Do you think being in Silicon Valley helps you keep up with the pace of how quickly technology changes?

 

A lot of our clients are technology companies because of our contacts in Silicon Valley. They want the sharpest pen, the coolest thing and the latest stuff. So for that reason, I think it keeps us pushing the envelope. That’s kind of one of our jobs, our producers and myself. To be able to offer our clients the latest and greatest and coolest thing. How they want to present their brand and how they want their show to look and feel.

 

What do clients typically ask for and want? Do they understand what your scope of the event is?

 

This is where the producers and scenic rendering guys come in. They know they want something cool. Often times a client has seen something somewhere in the world that gives them an inkling of what they want. But they have no idea how to make that happen.

 

So you come in and translate it all for clients.

 

Yes. We had a client that looked at the panel wall at LAX and that was the start of an idea on a design for their show. This multi-panel piece was where they came up with the idea for their event. But we have to take the reality of an airport install piece that took millions of dollars, because it’s permanent for years, and then try and create something that we can install for two days and then put away. It’s always the balance of, “I want this spectacular thing”, that was done as a permanent install and then bringing that back to reality for what we can put in the venue in the timeframe we have.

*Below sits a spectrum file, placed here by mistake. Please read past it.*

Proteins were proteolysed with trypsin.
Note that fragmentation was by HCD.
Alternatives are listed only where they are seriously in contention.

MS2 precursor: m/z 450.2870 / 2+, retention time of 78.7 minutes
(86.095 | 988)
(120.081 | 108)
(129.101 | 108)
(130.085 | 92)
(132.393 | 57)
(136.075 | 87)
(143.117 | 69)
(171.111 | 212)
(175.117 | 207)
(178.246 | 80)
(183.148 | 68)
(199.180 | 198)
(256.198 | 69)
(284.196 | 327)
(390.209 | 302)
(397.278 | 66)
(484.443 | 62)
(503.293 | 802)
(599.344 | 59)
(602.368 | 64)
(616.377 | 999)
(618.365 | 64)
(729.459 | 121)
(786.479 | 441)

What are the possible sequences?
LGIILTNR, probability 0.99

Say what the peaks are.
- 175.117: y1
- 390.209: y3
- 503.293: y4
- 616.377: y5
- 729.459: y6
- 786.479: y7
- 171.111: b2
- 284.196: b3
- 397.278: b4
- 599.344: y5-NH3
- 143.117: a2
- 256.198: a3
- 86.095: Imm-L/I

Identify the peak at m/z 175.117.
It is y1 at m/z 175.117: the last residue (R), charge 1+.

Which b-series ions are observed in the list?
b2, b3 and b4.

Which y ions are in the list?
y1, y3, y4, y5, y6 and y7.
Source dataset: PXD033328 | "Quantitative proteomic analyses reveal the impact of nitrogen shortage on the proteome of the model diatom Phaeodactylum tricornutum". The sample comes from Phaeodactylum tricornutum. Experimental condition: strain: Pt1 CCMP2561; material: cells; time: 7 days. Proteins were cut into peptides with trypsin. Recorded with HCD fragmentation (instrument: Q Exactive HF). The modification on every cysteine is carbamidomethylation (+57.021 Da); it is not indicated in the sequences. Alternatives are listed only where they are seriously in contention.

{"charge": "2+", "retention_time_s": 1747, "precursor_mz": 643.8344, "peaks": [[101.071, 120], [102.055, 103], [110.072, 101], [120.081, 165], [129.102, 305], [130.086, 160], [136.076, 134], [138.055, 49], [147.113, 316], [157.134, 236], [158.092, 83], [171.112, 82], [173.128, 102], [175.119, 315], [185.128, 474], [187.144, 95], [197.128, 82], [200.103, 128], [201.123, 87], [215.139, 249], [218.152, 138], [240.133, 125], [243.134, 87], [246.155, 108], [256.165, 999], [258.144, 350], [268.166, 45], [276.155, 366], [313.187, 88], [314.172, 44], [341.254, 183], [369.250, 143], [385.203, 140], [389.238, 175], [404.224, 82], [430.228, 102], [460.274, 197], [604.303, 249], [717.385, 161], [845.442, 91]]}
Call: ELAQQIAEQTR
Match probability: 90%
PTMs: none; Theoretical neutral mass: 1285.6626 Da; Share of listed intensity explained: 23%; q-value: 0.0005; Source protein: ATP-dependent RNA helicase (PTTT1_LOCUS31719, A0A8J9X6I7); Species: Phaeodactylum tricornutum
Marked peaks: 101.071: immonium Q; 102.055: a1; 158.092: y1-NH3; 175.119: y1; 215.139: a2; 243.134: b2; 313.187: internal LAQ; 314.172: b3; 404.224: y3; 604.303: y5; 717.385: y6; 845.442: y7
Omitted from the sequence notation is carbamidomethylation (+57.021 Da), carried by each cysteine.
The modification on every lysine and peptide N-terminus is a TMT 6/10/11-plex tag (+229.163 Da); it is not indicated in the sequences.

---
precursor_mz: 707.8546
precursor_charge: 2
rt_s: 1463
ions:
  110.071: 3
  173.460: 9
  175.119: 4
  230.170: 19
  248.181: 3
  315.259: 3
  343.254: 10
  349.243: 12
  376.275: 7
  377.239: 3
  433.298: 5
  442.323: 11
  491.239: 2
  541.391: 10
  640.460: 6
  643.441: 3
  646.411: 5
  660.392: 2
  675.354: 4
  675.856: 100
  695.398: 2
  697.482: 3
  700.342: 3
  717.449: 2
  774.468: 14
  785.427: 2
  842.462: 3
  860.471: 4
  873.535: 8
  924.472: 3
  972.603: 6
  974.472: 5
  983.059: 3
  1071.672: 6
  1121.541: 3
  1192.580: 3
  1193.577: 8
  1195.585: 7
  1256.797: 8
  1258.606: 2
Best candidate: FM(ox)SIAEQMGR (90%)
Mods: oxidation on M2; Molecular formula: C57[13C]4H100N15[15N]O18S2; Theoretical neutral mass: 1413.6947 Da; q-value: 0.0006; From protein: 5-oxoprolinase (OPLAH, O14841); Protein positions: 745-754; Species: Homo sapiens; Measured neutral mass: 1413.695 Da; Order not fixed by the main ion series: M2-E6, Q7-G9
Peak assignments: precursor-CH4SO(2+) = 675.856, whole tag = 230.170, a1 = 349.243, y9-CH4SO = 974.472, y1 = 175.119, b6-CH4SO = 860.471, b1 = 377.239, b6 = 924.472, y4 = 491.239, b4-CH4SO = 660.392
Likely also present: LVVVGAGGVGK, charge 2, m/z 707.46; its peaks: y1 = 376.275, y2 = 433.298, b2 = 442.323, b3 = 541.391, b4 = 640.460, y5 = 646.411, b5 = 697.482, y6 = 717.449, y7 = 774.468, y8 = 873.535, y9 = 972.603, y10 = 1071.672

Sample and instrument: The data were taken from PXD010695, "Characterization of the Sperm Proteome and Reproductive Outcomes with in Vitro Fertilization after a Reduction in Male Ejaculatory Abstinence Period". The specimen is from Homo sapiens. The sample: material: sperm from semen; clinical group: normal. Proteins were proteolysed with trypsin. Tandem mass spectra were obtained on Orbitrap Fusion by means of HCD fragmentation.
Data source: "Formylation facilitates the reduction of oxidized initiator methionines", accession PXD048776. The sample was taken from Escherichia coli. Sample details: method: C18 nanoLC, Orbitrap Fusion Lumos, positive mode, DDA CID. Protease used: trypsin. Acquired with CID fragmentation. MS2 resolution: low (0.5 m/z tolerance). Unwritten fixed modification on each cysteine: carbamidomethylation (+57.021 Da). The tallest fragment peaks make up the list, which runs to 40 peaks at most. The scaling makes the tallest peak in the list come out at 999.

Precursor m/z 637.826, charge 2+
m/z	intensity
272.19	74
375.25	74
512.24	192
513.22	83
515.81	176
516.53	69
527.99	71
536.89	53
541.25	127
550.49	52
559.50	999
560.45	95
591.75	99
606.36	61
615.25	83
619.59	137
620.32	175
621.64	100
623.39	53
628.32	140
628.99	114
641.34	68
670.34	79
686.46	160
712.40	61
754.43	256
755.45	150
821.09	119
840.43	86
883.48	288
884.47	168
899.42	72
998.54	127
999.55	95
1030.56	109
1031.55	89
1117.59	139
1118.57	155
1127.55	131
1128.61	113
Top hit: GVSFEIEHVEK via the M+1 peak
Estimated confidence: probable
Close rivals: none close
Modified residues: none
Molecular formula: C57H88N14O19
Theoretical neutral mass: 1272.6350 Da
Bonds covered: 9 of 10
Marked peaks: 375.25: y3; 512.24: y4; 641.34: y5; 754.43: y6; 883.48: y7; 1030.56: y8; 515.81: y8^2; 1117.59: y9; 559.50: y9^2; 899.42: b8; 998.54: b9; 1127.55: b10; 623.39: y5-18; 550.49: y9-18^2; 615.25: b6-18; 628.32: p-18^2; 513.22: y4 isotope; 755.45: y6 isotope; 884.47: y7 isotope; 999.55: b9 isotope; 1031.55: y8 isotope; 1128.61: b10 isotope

Being a technical director and working with lighting schematics and mapping, how would you say that has changed over the years, then vs now?

 

Oh my. I’ve been in this business since 1974. I was a kid. So I’ve seen this industry, especially lighting and projection, come from almost a non-existent place. I remember doing a truck and bus for Beatlemania that was nothing but slide projectors. Just dozens of slide projectors. And the lighting packages were conventional. Moving lights came of age when I was in the industry. And continued to transform and recreate what the lighting world is. The new consoles have completely changed the world of lighting. It’s all about the movers, the LED wash lights, the vast number, literally hundreds, of moving fixtures. Miles from where we started. The LED technology is becoming more and more the light source in our industry.